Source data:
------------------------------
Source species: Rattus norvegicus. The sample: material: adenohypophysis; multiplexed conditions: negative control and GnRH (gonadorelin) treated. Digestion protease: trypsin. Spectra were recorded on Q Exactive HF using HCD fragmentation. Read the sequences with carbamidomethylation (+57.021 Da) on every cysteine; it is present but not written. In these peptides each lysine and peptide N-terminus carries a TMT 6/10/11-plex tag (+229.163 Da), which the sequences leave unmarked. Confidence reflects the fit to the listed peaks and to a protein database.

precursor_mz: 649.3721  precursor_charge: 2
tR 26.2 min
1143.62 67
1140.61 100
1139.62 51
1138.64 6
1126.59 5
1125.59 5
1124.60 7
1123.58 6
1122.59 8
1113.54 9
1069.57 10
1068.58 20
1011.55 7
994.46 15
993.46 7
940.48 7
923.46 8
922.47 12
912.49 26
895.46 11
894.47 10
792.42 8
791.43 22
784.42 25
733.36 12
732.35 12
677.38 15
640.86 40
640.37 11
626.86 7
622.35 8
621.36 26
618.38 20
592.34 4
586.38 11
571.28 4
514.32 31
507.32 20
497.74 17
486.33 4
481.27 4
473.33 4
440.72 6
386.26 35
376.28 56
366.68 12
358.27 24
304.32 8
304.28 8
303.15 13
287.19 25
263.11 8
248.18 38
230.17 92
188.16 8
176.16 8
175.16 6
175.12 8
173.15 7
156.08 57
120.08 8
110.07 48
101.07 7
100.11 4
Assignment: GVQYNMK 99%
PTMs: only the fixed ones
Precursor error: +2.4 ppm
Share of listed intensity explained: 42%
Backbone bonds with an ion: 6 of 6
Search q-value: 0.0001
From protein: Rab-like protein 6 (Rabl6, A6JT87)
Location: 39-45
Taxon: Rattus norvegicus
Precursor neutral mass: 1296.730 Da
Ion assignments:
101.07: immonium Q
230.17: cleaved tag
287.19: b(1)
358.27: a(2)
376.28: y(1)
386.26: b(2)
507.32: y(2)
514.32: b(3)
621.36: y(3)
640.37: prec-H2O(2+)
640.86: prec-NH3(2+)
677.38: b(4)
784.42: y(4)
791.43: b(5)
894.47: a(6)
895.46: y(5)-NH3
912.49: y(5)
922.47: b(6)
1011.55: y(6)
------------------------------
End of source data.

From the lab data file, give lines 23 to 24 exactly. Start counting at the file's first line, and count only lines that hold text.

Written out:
895.46 11
894.47 10